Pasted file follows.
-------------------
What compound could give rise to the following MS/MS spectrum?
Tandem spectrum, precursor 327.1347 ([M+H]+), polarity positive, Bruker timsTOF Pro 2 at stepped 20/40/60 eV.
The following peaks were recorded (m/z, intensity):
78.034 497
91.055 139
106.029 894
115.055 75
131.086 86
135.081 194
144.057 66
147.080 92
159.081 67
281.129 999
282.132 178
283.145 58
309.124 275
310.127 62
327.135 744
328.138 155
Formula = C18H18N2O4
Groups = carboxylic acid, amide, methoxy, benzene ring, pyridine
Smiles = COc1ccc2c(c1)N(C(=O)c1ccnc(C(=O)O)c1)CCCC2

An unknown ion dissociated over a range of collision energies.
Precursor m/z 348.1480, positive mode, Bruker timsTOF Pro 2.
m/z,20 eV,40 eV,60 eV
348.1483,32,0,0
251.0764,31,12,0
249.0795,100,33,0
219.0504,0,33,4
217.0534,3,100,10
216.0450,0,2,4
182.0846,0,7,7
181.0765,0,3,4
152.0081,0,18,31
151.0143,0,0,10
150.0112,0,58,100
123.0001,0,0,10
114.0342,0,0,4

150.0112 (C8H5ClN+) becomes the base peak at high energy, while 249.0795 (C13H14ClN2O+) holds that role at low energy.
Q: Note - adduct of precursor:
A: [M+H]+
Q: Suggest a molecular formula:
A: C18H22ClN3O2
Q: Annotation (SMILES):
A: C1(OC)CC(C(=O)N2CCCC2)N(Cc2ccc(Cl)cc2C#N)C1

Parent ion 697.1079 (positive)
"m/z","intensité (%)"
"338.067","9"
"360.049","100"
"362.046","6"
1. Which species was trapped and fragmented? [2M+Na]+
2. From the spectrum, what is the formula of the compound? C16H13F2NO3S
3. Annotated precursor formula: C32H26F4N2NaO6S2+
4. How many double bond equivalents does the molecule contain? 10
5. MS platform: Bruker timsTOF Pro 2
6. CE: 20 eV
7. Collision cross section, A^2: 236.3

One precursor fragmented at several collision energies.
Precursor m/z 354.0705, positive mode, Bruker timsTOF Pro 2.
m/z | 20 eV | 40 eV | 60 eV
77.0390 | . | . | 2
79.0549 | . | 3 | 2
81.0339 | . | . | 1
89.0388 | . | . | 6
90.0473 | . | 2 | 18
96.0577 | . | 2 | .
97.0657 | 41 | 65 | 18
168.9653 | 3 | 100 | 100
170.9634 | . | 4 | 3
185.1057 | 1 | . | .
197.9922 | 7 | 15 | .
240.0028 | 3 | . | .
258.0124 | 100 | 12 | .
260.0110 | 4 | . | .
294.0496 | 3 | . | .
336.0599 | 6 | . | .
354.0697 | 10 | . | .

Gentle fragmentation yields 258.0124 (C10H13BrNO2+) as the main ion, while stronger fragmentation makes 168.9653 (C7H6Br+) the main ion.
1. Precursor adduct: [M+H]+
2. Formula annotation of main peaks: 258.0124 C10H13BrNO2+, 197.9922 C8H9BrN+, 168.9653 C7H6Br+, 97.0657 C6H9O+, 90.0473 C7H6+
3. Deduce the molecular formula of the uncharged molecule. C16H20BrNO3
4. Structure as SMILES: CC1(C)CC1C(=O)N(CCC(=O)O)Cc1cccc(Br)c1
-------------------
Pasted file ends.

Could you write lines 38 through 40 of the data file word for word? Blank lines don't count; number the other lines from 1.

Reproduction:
114.0342,0,0,4

150.0112 (C8H5ClN+) becomes the base peak at high energy, while 249.0795 (C13H14ClN2O+) holds that role at low energy.
Q: Note - adduct of precursor: